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Selectors 2015

Argumentation of selection for Gibanica 2015


The selection process was led by several guidelines that arose, partially from the applications themselves, and partially from the Slovenian context as we perceive it. Our first guideline was to view and judge each performance on its own value as regarding choreographic content in its widest sense. We were looking for strong and authentic artistic positions that push the form and content of contemporary dance further away from safe and known strategies; this push might be in format, performance, timing, content and the connection to sound or the interaction with reality. The next important direction to consider was how to bring an international dimension to the Slovenian scene by finding the best ways of balancing a national context with international tendencies.


The majority of the selected artists are mid-career professionals. However finding performances that would bring younger and outstanding performers into the spotlight was another guideline. Our decision was also to respect the classic exchange between the stage and audience; a decision informed by the limited time frame of the festival itself and our main intention of promoting Slovenian art within an international context. As a result, the most radical formats were unfortunately left out. We hope that the audience and guests of Gibanica 2015 will have an exciting insight in the best of the Slovenian dance scene with all its pluralism of physical expression and dynamism of ideas. As a selection committee, we would like to thank all the applicants and for this opportunity for an in-depth insight into Slovenian dance.


Nina Meško, Iva Nerina Sibila, Marc Olivé López


Nina Meško is well known within Slovenia as a contemporary dancer and choreographer. For the past seven years she has been working as an independent expert advisor on dance with the Republic of Slovenia Public Fund for Cultural Activities (JSKD).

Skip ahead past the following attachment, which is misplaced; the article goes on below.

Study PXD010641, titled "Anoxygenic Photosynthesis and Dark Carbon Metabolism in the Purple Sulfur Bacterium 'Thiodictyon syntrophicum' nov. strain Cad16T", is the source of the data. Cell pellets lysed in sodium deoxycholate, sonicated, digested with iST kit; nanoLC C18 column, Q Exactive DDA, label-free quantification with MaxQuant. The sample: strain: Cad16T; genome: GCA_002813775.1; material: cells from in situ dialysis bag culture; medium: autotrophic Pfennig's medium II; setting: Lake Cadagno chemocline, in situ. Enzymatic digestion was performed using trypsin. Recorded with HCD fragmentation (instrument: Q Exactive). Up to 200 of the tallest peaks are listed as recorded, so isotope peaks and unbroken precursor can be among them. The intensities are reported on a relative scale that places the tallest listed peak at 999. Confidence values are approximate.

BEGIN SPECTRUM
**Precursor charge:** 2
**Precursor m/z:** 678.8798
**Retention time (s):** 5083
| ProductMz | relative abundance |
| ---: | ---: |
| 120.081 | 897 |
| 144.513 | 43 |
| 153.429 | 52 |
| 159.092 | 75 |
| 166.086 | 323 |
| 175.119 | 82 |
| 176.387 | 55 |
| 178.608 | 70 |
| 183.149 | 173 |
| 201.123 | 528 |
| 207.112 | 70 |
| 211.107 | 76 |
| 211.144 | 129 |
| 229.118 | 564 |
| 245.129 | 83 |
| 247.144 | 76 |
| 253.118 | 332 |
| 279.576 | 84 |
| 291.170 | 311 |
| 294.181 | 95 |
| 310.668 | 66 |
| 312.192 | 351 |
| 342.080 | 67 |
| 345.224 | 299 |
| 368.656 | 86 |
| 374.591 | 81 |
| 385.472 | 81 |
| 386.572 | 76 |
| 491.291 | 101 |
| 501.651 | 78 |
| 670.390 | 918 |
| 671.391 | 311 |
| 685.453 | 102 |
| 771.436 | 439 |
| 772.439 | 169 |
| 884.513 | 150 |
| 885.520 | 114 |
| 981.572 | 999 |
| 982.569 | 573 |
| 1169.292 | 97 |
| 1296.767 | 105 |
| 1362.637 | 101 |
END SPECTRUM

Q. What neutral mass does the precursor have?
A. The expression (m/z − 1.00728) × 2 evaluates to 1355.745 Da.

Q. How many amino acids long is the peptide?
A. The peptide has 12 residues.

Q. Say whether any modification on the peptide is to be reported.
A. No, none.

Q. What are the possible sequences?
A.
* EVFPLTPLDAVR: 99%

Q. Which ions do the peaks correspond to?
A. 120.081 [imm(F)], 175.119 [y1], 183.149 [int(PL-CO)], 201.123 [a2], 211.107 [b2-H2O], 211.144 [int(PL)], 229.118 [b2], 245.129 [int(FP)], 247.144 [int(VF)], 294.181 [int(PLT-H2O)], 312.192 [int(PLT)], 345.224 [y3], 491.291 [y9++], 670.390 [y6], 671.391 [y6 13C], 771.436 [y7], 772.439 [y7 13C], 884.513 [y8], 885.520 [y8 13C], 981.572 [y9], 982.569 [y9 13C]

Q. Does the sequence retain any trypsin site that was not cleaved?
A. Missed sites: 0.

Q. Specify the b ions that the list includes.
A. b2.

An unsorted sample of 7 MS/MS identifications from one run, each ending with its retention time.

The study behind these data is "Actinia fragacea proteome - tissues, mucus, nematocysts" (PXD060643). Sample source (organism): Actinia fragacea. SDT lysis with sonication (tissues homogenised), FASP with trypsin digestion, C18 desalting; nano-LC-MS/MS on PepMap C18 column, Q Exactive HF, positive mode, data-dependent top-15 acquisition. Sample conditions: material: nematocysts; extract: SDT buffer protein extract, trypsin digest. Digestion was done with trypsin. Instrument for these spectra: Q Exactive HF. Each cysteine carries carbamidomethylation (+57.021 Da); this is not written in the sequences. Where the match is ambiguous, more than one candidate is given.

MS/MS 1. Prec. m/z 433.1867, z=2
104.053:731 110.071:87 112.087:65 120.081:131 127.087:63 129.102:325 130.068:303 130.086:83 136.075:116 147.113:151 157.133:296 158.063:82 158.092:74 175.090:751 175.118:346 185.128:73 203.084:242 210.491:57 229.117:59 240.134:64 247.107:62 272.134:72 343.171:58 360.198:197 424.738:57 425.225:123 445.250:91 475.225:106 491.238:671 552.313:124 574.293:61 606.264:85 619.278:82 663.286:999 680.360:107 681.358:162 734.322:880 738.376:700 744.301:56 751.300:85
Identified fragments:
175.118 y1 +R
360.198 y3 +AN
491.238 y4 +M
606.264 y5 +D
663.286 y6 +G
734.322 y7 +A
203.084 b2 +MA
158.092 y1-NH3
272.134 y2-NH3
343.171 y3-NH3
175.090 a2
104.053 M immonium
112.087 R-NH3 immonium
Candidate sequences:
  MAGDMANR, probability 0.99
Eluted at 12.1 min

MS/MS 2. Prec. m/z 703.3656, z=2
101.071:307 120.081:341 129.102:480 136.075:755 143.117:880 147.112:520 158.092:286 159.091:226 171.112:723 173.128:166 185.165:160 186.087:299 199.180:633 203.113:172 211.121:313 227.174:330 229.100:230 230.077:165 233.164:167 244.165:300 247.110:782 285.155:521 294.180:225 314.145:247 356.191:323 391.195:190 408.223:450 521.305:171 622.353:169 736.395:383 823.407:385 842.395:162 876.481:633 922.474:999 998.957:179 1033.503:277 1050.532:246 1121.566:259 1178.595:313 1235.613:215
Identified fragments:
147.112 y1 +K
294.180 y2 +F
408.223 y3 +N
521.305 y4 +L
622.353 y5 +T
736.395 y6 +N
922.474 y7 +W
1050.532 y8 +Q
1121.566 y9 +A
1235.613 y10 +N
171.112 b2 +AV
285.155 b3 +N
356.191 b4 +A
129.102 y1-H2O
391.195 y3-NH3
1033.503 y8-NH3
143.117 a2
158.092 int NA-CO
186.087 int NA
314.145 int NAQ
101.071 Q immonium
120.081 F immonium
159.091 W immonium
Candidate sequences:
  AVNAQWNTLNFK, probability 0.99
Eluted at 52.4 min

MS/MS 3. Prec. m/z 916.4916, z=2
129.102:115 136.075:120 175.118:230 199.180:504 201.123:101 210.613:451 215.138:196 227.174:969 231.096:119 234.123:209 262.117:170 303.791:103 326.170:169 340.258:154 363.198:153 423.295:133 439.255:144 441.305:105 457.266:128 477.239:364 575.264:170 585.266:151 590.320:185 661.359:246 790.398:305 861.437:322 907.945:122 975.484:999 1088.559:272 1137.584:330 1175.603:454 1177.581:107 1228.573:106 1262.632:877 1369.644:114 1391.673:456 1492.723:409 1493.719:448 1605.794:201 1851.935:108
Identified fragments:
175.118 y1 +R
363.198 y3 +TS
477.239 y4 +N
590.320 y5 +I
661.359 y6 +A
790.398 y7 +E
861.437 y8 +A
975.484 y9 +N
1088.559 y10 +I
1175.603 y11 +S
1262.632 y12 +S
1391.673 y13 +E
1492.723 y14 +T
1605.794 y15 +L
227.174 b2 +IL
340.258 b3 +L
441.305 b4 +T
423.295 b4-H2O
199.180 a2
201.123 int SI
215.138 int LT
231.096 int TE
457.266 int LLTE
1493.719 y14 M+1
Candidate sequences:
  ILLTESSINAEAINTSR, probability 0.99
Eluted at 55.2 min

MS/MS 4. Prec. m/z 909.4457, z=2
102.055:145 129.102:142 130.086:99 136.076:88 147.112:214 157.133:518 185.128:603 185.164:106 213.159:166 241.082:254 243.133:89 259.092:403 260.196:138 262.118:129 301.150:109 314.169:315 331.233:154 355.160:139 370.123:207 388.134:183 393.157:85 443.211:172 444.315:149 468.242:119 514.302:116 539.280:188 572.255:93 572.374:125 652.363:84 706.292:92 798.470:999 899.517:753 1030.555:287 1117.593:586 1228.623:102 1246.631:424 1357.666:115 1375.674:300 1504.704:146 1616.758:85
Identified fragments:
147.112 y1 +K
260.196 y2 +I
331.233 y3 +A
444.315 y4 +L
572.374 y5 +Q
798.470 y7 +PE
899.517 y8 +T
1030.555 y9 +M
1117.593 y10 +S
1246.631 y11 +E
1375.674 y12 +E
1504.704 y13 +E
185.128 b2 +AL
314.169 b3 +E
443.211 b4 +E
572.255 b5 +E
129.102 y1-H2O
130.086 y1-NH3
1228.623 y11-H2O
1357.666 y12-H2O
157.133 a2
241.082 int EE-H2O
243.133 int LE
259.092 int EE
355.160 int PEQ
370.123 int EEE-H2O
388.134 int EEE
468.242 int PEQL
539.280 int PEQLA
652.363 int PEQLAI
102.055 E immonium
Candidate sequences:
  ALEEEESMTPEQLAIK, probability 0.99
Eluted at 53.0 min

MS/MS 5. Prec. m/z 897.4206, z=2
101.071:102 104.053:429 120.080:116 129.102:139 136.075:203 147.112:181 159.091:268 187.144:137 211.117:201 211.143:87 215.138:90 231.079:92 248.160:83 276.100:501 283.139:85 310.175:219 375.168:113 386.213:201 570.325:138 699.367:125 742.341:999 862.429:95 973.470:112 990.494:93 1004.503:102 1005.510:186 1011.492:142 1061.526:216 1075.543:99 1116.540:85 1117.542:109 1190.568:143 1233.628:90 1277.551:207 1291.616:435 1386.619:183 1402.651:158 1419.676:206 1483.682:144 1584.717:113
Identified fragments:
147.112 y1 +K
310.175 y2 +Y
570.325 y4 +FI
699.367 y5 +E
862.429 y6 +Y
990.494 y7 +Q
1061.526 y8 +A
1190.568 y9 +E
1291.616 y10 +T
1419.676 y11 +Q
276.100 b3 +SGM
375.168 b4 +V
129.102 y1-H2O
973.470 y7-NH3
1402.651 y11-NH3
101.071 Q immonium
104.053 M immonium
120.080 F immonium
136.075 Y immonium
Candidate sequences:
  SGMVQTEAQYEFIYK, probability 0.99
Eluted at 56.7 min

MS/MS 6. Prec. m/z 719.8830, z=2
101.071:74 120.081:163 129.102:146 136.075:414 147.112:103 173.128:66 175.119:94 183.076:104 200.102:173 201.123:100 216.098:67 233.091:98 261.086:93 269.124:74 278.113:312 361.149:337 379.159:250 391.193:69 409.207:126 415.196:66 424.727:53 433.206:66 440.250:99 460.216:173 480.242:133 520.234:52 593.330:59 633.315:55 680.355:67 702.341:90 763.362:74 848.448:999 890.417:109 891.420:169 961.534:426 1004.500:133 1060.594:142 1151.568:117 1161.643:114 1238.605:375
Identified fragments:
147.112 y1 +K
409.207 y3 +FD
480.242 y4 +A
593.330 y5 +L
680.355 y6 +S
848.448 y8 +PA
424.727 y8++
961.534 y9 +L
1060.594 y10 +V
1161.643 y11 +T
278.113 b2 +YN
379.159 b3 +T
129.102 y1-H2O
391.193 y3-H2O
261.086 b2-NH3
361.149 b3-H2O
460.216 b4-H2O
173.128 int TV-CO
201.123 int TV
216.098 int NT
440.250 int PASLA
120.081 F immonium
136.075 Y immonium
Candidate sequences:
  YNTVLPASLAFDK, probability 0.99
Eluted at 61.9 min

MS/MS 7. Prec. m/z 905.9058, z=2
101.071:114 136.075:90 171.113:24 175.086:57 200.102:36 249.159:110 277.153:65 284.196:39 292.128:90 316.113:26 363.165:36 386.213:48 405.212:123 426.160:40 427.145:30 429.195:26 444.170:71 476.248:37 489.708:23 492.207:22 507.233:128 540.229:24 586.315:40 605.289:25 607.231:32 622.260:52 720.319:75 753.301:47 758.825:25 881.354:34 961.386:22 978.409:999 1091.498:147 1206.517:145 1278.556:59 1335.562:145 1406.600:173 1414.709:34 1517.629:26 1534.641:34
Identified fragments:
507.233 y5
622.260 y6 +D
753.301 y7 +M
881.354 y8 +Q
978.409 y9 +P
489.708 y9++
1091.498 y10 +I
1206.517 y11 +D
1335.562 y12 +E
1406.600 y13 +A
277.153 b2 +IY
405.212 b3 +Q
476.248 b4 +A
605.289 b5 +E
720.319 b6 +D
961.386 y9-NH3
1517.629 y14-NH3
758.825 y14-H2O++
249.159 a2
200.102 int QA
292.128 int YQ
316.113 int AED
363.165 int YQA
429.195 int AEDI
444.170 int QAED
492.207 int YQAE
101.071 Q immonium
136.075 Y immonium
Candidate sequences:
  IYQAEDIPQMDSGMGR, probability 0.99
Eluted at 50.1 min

Nina has been professionally involved in dance and choreography for over a decade. She was awarded a grant by the Ministry of Culture to train in New York. All her original pieces (Watching Alice13 Hours in AprilCrash Course in FlyingDeep ShowWhat a FeelingThe State of Things) showcase an articulated conceptual structure and a strong interest in experimentation. She has performed at numerous events in Slovenia and abroad. Nina Meško received two major international residential grants – ArtsLink (NY) and Tanzquartier (A).

→ Nina Meško about Gibanica 2015


Until now, I was connected with the Gibanica Festival as an author, dancer and choreographer and several times participated with my dance productions in some of the early festivals. My initial reaction to being invited to this year’s festival selection panel together with Iva Nerina and Marc Olivé, was cautious. I was worried that “smallness” could present a huge burden. I understand the situation of contemporary dance in Slovenia very well because I am both interested and closely follow what’s happening. I still remember the decisions, the dilemmas and the results of our predecessors – the various selection trios from previous festivals. I have also always been of the opinion that the selection of the Gibanica programme is really a “one-selector job” because this would prevent the inevitable subjectivity in a selection to be additionally aggravated by compromises having to be agreed amongst the three selectors.


However, the exchange of opinions with my co-selectors turned out to be invaluable and productive. About 50 applications were submitted, and all had distinctive approaches to contemporary dance and the artists not only vary, on the whole, in their artistic accomplishments in this field but also in terms of space, poetics and topics they use as their starting points. Our task was to select just nine works that had made the most impact in contemporary dance in Slovenia over the last two years and possibly pushed its horizon even further.


At first we engaged in our work individually and then collectively analysed each project. I personally was in favour of works distinguished by clear creative and analytical consideration, with convincing stage presence, original structure and a dose of audacity. We didn’t always share the same opinion; in fact the selection of works for this year’s Gibanica is a sum of three individual outlooks which – perhaps unexpectedly, or not – added up to a successful whole. The chosen works don’t fall under one common concept, topic or thread but they all share strong and authentic artistic positions that are pushing the form and the content of contemporary dance further from the safe zones and known strategies, whether in format, performance, timing, content, connection to sound or interaction to reality.